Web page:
Throughout the sessions the students were very responsive to the seminars and that they understood the thinking behind developing a growth mindset. However, they were exceptionally resistant to applying it to their work.
The main argument being that they were doing okay and that if they tried the ideas out they feared either getting something wrong or being perceived as a 'try hard' by other members of the group.
Even when they were presented with articles etc. that demonstrated to them that this is exactly the problem with being fixed in their approach the risk was not deemed to be worth taking.
The students all agreed that the system was right but there was also scepticism that it would be another initiative that would be big for a while before they slipped back into the status quo.
Once this study had run its course I presented the findings to the Teaching and Learning group and it was decided to trial the ideas in several classes with teachers adapting their language and style to help foster a growth mindset amongst the students.
Before the trial I gave out questionnaires to the students in order to gauge their perceptions of what makes a successful learner.
The responses were unsurprising given the reactions of the students from the initial group. The 93% of students answered that hard work was more important than natural skill. They also showed that the students realised that with the right effort the students would continue to improve and that they would be capable of improving in all subjects.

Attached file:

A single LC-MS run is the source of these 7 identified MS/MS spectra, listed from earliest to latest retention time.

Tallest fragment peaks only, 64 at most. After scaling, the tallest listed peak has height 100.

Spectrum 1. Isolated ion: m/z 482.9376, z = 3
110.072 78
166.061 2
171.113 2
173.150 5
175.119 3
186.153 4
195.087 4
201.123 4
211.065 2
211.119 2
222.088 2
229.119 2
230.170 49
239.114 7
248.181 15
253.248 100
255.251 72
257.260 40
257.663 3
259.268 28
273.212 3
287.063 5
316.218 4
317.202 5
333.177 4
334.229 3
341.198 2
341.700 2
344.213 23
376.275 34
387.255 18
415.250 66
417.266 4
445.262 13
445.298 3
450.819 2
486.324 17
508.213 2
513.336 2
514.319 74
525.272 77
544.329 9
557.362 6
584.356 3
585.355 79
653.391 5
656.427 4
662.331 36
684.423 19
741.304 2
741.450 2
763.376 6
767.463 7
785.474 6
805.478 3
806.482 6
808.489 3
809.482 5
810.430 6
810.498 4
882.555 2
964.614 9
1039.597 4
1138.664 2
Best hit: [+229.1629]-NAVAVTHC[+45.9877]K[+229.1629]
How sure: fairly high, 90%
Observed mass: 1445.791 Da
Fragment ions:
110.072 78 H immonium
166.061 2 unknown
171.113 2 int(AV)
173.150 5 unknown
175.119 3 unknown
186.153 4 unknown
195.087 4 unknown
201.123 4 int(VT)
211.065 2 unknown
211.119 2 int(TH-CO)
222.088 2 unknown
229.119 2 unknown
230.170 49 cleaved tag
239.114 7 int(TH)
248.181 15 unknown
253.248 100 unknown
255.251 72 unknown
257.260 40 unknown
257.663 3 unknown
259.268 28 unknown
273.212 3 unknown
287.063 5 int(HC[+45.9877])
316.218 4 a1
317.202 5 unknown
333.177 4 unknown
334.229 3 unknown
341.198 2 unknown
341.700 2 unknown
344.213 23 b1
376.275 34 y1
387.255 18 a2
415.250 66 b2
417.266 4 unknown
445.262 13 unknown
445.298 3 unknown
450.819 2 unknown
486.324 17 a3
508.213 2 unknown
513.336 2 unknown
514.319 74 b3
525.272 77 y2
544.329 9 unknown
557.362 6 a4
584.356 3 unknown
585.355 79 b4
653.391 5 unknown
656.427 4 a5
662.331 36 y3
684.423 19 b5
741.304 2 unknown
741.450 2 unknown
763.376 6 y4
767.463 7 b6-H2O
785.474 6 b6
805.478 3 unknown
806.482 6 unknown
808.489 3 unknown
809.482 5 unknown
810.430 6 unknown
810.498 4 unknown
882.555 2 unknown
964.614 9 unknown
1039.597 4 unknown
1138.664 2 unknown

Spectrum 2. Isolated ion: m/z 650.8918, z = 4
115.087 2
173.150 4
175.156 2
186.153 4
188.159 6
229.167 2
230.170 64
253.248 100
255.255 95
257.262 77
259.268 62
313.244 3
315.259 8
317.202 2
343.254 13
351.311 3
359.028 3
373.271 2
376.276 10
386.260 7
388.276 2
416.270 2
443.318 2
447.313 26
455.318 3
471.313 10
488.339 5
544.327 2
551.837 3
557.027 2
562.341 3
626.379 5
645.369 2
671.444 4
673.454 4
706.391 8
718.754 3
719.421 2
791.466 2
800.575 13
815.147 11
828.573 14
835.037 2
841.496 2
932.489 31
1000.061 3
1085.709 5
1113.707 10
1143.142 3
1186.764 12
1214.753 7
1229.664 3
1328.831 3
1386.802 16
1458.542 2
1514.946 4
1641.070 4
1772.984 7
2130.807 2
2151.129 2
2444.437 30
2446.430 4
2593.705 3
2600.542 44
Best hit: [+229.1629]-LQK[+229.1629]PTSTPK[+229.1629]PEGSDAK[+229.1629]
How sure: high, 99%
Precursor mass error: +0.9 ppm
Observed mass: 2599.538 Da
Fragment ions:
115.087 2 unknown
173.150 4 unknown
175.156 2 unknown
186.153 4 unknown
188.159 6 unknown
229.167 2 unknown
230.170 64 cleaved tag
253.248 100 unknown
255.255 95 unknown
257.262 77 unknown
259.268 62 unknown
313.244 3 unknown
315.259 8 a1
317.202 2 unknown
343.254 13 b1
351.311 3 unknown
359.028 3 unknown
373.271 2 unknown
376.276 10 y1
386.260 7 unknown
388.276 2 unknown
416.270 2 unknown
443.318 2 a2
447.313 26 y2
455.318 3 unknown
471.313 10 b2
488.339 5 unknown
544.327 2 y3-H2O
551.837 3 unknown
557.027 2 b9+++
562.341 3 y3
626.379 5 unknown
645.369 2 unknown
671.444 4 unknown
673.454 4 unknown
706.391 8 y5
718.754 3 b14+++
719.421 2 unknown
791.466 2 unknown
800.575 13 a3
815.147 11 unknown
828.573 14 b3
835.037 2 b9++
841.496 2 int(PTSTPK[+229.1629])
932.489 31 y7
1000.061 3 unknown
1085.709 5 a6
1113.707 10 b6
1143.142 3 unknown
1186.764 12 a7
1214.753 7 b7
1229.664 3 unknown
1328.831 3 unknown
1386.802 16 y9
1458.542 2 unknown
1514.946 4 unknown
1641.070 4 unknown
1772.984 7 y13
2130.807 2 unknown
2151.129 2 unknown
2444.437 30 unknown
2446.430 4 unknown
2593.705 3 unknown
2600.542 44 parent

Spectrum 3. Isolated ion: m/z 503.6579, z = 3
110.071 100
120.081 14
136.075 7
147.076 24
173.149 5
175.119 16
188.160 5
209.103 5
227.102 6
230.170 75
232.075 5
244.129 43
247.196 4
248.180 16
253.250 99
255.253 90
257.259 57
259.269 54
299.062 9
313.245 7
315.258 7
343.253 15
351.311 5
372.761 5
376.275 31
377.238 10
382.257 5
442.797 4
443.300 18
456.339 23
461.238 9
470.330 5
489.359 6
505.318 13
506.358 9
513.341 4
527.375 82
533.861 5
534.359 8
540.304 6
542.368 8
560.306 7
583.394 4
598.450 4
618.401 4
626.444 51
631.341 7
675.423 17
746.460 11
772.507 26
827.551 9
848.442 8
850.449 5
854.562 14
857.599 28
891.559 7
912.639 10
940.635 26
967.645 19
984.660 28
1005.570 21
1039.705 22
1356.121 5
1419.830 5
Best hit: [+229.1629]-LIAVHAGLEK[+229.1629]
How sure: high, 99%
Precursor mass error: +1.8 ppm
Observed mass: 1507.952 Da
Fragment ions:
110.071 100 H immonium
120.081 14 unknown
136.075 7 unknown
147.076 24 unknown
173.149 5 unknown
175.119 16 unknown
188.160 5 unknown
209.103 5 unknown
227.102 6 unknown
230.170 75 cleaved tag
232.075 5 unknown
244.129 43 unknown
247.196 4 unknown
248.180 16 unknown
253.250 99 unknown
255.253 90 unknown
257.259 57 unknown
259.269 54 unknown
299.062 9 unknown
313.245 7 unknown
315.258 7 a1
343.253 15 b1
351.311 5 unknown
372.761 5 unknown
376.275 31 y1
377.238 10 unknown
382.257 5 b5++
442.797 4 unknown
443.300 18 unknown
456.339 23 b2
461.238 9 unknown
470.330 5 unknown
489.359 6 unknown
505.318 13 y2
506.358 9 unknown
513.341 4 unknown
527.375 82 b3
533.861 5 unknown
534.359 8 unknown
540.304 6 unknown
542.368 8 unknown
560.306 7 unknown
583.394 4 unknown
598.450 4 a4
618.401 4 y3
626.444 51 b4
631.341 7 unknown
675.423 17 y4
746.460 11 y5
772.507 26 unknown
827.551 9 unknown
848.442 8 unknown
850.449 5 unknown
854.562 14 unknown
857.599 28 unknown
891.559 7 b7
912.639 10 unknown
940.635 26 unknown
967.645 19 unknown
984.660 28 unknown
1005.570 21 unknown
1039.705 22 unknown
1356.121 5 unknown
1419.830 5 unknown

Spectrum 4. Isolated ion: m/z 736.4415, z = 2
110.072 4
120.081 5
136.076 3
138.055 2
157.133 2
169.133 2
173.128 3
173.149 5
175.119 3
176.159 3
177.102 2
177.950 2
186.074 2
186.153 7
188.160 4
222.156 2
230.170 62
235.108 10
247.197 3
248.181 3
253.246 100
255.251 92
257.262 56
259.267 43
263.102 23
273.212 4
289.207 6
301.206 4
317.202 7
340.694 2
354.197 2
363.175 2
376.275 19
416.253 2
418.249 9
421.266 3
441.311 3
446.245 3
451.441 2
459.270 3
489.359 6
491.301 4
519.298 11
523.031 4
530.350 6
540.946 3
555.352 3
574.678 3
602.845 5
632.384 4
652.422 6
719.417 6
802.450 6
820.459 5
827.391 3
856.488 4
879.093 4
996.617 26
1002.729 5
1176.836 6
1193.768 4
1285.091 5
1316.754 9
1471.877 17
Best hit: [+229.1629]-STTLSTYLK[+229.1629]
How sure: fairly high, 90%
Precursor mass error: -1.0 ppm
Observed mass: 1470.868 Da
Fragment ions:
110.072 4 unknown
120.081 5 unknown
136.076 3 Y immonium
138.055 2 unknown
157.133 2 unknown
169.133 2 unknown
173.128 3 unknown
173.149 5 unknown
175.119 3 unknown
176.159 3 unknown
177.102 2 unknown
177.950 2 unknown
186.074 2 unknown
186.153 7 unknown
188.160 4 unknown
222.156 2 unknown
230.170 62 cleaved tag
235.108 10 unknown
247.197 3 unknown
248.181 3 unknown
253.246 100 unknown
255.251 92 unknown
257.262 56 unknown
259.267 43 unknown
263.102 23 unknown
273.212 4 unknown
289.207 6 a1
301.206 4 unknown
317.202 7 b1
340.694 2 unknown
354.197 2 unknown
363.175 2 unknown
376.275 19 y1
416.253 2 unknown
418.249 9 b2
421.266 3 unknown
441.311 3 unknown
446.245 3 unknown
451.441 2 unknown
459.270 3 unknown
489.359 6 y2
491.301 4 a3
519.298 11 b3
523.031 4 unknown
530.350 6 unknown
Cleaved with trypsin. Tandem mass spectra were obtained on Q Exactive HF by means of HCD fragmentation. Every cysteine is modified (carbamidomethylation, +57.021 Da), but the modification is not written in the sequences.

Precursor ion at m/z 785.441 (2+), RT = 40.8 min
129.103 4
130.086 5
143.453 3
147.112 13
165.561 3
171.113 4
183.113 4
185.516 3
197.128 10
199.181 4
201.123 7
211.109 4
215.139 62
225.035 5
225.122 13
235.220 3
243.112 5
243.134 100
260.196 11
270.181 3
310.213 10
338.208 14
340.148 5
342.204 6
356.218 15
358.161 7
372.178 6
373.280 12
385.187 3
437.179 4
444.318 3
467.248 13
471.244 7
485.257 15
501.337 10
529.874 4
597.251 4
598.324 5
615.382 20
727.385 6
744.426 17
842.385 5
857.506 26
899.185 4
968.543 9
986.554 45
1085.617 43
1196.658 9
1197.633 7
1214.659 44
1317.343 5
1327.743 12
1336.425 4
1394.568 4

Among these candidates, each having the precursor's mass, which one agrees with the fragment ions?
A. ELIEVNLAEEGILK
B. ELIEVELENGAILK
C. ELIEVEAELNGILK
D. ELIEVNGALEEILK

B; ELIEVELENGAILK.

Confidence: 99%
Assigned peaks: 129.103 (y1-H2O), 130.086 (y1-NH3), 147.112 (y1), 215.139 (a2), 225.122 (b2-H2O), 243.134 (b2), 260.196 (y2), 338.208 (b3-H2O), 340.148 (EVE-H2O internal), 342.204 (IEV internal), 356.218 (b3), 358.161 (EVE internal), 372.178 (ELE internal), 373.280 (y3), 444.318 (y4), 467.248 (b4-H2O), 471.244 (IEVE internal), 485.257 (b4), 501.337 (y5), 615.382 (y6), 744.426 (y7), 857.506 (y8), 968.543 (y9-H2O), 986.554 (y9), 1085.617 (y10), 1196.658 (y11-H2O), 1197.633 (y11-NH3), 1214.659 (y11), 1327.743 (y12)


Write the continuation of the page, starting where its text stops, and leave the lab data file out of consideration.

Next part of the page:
On the surface of it this was going to be an easy task. With the overwhelming majority of students already had a growth mindset and knew the secret to their own success.
The staff in the study were given copies of Mindset by Dweck in order to help them to understand the theories. I also ran a couple of sessions where resources were given out to support the staff. Each member of staff then came up with a way of implementing the ideas and measuring their success.
In Maths the focus was to be on changing the language of the teacher so that they spoke to the students in a manner that helped to instil a growth mindset (see appendix)
In Science the teacher focused on teaching the neurological aspects of leaning and the importance of understanding the neuroplasticity of the brain.
In Geography the focus was on feedback and methods the students could develop to improve their work in a more independent manner.
I undertook a series of lesson studies to observe the impact of the teaching and the reaction of the students to the work.
This was a very interesting phase of the study. The students who were in lower sets seemed to fully embrace the system and were responding exceptionally well. The atmosphere in the classes that I visited was purposeful and the students were active and thriving.
In one Maths lesson the students made an enormous amount of progress completing work that would not be expected of them.